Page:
Duang Celebrating Her 50th Birthday
I typically do not indulge in photographs of people posing in front of vistas, landmarks, or some other object.  I prefer to take "environmental portraits" - photographs of people in their natural environment usually doing some typical task that reflects their life or culture.  I have already admitted to making some exceptions to please my wife.  I also sometimes make an exception - to please myself.  I made an exception at the grounds to photograph some young girls who were posing for their family.  The little girls, especially the one in the middle, were just to adorable to not photograph - even with with their cheesy posing.


I am also amazed as to how photogenic the people are.  The children have a confidence, determination, and independence that I find most interesting.


I was taking photos of some of the women dressed in ethnic clothing when THEY decided that I should photograph all of them followed by their idea for me to photograph all of them with Duang.  It often is that way here in Isaan - interacting with the people, learning something about them, sharing a little bit of your story with them and getting better photographs.

This festival is a big deal and gets some patronage from the Royal Family.  Each year the King makes funds available for a float.

Float Sponsored by HRH Rama XI
This visit to the festival gave us an opportunity to view some other types of floats that we had not seen last year.  One section of the grounds was reserved for small cart type floats. The two wheeled ox carts or carts pulled by people are not related to the end of Vassa or any religious connotation.  The carts have a very strong cultural connection and symbolism.  The people of Northeast Thailand are descendants of immigrants. Their forefathers and foremothers, for the most part, originated in China.  From southern China starting in the eight century, the peoples immigrated to Laos and eventually to Northeast Thailand.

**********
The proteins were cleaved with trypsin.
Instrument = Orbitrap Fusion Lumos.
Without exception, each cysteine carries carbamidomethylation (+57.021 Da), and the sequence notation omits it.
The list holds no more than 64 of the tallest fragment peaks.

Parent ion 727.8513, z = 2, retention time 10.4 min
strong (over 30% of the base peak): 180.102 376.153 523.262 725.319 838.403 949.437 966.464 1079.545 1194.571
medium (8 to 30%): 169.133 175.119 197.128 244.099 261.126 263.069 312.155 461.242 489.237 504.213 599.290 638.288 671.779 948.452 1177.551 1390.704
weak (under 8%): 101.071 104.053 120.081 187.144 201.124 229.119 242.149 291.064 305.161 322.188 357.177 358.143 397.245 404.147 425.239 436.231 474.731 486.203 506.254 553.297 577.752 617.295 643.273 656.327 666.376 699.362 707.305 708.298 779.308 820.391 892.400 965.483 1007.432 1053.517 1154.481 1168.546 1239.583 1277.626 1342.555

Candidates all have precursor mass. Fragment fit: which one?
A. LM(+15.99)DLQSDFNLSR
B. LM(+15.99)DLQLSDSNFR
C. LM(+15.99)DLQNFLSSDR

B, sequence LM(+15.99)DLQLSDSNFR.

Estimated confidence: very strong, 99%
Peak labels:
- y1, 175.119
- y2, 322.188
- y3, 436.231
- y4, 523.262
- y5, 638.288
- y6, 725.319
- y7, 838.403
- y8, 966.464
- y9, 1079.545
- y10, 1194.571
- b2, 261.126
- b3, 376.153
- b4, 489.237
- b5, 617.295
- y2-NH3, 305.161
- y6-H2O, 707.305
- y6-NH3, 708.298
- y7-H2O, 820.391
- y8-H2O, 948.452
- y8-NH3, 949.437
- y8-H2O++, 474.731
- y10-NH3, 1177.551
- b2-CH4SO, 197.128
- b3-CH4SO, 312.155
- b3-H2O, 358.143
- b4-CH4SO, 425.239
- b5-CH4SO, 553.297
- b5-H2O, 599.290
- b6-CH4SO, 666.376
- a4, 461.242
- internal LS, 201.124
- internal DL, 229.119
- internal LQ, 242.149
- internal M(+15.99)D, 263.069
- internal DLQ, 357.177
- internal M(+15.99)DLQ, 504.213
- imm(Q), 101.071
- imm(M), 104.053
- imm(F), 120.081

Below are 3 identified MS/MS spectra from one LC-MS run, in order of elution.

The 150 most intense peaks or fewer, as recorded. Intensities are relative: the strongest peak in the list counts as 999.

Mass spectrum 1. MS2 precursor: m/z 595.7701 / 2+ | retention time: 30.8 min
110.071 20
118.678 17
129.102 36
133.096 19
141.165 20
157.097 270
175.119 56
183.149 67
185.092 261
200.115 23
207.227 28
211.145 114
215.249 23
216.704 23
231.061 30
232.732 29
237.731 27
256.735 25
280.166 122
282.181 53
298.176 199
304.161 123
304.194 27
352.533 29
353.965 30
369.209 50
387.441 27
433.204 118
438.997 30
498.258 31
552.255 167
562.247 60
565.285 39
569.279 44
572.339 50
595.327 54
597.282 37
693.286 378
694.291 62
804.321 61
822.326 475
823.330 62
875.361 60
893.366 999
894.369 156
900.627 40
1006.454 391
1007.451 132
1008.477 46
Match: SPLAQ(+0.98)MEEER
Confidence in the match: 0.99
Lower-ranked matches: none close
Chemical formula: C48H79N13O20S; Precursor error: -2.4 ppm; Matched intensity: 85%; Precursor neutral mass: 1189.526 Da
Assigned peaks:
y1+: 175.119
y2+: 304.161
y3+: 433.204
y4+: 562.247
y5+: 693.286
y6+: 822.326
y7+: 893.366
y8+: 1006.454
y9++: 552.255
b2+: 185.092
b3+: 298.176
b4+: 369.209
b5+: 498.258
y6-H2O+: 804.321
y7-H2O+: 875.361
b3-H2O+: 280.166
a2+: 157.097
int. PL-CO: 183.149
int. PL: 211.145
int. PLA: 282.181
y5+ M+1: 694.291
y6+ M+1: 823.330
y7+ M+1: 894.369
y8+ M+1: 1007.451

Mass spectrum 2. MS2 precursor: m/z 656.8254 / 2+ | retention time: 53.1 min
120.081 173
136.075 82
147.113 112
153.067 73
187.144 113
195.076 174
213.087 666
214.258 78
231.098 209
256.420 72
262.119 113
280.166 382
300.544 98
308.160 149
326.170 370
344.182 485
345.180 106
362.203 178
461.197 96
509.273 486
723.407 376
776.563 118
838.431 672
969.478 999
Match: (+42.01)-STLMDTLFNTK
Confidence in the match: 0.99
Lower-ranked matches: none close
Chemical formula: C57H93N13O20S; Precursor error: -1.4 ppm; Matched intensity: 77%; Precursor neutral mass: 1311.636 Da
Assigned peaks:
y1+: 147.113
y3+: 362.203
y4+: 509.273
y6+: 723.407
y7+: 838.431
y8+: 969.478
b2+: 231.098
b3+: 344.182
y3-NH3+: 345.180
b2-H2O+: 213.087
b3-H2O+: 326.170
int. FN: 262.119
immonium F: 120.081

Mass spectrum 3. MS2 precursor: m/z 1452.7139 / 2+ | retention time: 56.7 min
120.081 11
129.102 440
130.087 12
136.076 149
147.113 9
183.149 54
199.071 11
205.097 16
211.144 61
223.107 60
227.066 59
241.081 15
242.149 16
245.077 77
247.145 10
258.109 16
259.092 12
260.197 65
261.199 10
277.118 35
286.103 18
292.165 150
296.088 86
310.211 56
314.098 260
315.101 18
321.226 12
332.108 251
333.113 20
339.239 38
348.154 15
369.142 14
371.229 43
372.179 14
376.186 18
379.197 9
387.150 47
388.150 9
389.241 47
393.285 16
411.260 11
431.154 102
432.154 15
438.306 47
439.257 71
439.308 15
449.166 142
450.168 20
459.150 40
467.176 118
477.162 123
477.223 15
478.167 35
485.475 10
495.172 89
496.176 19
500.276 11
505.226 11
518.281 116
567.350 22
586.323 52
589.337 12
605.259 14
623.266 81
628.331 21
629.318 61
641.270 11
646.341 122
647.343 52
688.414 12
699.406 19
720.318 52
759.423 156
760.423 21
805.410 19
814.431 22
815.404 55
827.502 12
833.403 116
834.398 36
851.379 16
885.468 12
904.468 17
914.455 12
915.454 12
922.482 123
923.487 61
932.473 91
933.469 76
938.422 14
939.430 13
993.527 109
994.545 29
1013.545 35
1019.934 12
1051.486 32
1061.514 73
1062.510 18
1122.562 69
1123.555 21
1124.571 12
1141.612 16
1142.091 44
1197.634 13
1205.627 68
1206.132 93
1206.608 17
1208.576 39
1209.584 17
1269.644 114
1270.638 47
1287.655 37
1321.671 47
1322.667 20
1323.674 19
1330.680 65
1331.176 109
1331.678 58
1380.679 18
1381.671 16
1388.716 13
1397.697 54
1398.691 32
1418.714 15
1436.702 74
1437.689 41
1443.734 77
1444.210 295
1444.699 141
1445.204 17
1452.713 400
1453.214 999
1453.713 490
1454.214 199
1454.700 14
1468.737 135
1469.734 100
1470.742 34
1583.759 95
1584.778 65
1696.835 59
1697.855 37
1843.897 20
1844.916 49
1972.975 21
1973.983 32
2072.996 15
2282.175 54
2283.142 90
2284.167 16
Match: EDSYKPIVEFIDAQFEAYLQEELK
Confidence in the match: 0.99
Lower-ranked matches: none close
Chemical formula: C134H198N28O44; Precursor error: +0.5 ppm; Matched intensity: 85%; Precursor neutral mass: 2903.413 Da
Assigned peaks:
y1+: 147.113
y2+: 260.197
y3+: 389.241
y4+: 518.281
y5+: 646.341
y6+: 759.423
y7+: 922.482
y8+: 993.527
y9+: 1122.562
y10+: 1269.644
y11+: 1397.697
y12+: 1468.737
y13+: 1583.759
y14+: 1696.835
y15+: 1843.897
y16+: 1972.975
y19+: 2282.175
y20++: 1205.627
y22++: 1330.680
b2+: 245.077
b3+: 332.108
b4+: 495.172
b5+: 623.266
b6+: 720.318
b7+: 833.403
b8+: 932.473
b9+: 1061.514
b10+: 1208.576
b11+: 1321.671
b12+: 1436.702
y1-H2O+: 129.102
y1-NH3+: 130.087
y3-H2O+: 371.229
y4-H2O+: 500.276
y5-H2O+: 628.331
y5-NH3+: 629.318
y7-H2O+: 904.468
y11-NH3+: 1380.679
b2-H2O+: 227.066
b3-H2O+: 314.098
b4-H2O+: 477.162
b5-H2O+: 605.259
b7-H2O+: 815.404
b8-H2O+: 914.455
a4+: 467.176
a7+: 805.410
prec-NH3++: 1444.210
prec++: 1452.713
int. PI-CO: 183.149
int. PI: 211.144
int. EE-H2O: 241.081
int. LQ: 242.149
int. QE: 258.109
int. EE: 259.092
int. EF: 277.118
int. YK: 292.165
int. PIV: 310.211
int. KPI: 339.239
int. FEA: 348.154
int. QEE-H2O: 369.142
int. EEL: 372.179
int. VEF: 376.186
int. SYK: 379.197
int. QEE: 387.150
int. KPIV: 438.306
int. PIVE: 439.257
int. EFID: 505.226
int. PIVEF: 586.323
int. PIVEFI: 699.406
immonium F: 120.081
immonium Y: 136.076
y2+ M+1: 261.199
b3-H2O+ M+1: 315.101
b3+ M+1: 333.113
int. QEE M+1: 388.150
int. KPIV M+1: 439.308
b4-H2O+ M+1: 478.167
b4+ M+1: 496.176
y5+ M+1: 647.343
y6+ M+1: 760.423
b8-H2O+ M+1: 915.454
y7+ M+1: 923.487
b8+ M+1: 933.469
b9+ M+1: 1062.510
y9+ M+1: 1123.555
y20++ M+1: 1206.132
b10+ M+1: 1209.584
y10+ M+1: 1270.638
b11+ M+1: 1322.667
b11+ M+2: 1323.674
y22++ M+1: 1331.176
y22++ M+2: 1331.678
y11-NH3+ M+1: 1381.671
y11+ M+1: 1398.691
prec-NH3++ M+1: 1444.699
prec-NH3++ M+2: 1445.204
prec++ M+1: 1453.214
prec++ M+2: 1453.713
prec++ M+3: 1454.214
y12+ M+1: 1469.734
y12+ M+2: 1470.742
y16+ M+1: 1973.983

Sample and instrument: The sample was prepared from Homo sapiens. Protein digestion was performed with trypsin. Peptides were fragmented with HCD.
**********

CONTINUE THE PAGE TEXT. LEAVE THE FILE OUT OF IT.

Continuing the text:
This migration story is a strong theme even today.  Every festival that we have attended these small carts have participated in the processions.  The show that we attended for the World Cultural Festival in Ban Chiang also dedicated a part of its pageant to the migrants coming to Isaan with their carts.

Ornate Carts for Wax Castle Festival

The carts for the Sakon Nakhon Wax Castle Festival were topped with ornate structures constructed of wax, banana stalks, fresh flowers, and natural fibers.

Close Up Detail of Cart





Although the sky was overcast, by being patient - very patient I was able to take some photographing the nearly full moon in the composition.


After we had become too tired and sweaty to continue any longer, we called the hotel to come get us.  The traffic and confusion in the street was even worse than earlier.  I was even more appreciative to be able to sit, relax, and enjoy a soft drink in the maddening traffic all the confusing way back to the hotel.  Our tip to the driver reflected our appreciation and gratitude.